December 4, 2023
As we wrap up 2023, it’s important to take a closer look at your tax and financial plans and discuss steps to reduce taxes and help you save for your future. With the current political climate, there has been minimal tax legislation. Looking to the future, the potential for change is on the horizon, and we continue to closely monitor any potential tax legislation and update you accordingly.
We’re here to help explain tax and financial planning opportunities. In the meantime, here’s a look at some issues impacting individuals to consider as we approach year-end.
Charitable contribution planning
If you are planning to donate to a charity, it’s likely better to make your contribution before the end of the year to potentially save on taxes. There are many tax planning strategies we can discuss with you about charitable giving.
- Consider donating appreciated property (such as securities, real estate or artwork) that have been held for more than one year, rather than cash. Note that an appraisal may be needed for certain property.
- Opening and funding a donor advised fund (DAF) is appealing to many as it allows for a tax-deductible gift in the current year and the ability to dole out those funds to charities over multiple years. Not only do you get a deduction for the FMV of your appreciated stock, but you save on taxes by not recognizing the capital gains on appreciation.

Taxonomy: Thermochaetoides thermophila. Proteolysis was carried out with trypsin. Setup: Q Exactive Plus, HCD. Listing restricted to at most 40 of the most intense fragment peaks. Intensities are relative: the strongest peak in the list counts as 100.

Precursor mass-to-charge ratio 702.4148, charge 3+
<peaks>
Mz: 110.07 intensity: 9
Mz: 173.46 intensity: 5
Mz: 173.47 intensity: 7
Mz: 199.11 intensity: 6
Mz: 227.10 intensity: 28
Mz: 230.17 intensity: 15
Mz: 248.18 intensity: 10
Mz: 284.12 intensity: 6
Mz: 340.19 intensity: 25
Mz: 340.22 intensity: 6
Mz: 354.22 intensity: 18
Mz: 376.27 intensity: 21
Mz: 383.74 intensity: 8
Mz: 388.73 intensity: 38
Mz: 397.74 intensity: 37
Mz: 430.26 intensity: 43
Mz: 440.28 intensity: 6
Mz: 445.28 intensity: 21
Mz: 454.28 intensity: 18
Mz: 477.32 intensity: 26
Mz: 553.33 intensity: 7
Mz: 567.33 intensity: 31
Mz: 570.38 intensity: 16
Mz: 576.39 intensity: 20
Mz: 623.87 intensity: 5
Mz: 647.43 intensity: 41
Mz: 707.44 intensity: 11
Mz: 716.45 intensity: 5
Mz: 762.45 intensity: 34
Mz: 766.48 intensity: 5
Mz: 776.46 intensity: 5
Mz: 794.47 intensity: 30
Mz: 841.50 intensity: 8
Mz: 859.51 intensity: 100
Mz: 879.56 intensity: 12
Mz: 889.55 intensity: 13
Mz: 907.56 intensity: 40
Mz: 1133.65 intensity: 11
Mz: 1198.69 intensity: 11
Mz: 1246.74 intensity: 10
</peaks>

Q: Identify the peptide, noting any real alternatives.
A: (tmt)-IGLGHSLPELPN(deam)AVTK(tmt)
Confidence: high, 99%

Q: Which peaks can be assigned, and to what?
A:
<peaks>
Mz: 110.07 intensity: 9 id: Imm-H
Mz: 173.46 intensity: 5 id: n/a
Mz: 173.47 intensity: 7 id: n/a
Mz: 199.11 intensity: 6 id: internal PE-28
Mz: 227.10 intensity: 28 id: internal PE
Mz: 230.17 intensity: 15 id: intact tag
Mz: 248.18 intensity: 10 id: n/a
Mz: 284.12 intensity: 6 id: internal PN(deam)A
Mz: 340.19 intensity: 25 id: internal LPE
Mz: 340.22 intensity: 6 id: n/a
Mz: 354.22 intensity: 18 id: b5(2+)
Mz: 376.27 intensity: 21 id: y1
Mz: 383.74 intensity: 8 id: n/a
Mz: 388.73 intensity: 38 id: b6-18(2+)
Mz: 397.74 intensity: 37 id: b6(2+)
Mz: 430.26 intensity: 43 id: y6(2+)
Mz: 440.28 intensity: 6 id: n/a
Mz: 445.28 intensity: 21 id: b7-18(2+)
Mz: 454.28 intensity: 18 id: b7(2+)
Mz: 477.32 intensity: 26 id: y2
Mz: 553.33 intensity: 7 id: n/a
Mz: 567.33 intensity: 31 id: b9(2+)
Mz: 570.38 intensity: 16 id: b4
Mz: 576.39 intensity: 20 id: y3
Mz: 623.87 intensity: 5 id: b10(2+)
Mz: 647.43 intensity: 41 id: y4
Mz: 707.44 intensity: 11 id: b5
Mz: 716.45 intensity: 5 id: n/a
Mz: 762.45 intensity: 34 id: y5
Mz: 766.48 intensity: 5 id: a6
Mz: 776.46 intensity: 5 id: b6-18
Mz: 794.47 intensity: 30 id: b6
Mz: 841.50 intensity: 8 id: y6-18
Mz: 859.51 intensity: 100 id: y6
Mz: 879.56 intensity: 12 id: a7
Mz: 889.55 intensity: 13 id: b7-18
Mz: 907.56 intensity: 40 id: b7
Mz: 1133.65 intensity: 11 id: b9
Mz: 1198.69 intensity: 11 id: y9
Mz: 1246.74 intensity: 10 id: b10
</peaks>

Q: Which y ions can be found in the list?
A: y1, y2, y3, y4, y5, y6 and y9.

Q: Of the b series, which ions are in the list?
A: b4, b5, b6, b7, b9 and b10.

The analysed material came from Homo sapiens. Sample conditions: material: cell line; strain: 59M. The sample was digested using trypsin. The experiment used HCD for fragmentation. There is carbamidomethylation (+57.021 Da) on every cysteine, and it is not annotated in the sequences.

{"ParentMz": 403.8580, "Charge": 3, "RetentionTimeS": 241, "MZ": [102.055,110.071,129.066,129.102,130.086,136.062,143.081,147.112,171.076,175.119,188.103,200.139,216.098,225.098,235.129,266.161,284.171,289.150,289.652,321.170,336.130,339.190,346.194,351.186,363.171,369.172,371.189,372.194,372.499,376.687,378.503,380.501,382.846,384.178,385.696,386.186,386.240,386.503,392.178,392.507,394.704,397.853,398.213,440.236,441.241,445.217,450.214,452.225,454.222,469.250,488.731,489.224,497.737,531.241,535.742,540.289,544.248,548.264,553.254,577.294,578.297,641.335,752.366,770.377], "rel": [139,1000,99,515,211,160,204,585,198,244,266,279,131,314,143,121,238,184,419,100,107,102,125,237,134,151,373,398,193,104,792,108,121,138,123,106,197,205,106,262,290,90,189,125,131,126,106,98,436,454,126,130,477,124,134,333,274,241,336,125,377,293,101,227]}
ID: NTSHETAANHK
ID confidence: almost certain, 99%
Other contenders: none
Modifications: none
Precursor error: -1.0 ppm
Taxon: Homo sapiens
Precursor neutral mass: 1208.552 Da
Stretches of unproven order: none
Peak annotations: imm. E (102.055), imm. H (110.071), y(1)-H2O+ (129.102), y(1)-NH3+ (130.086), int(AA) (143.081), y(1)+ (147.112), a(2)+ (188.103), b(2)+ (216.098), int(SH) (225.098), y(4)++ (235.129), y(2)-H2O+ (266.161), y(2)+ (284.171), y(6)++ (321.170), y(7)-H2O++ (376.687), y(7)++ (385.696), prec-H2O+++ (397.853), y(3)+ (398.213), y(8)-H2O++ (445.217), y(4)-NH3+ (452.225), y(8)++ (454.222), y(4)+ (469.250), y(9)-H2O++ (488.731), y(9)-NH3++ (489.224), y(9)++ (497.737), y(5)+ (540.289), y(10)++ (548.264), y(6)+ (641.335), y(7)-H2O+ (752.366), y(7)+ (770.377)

- Qualified charitable distributions (QCDs) are another option for certain older taxpayers who don’t typically itemize on their tax returns. If you have a required minimum distribution (RMD) from your retirement accounts, this could be a great strategy for you.
Note that it’s important to have adequate documentation of all donations, including a letter from the charity for donations of $250 or more.
Required minimum distributions (RMDs)
You cannot keep retirement funds in your account indefinitely. RMDs are the minimum amount you must annually withdraw from your retirement accounts once you reach a certain age (generally age 73). Failure to do so can result in significant penalties. There are also opportunities to roll retirement funds to a qualified charity to satisfy the RMD without incurring taxes.
Digital assets and virtual currency
Digital assets are defined under the U.S. income tax rules as any digital representation of value that may function as a medium of exchange, a unit of account and/or a store of value. Digital assets may include virtual currencies such as Bitcoin and Ether, Stablecoins such as Tether and USD Coin (USDC) and non-fungible tokens (NFTs).
The sale or exchange of virtual currencies, the use of such currencies to pay for goods or services or holding such currencies as an investment, generally have tax impacts – and the IRS continues to increase its scrutiny in this area.
Energy tax credits
From electric vehicles to solar panels, “going green” continues to provide tax incentives. The Inflation Reduction Act of 2022 included new and newly expanded tax credits for solar panels, electric vehicles (EV) and energy-efficient home improvements. The rules are complex but there is still time for these credits to be beneficial in the current year. The most notable change to the EV credits is the requirement that the vehicle has final assembly in North America.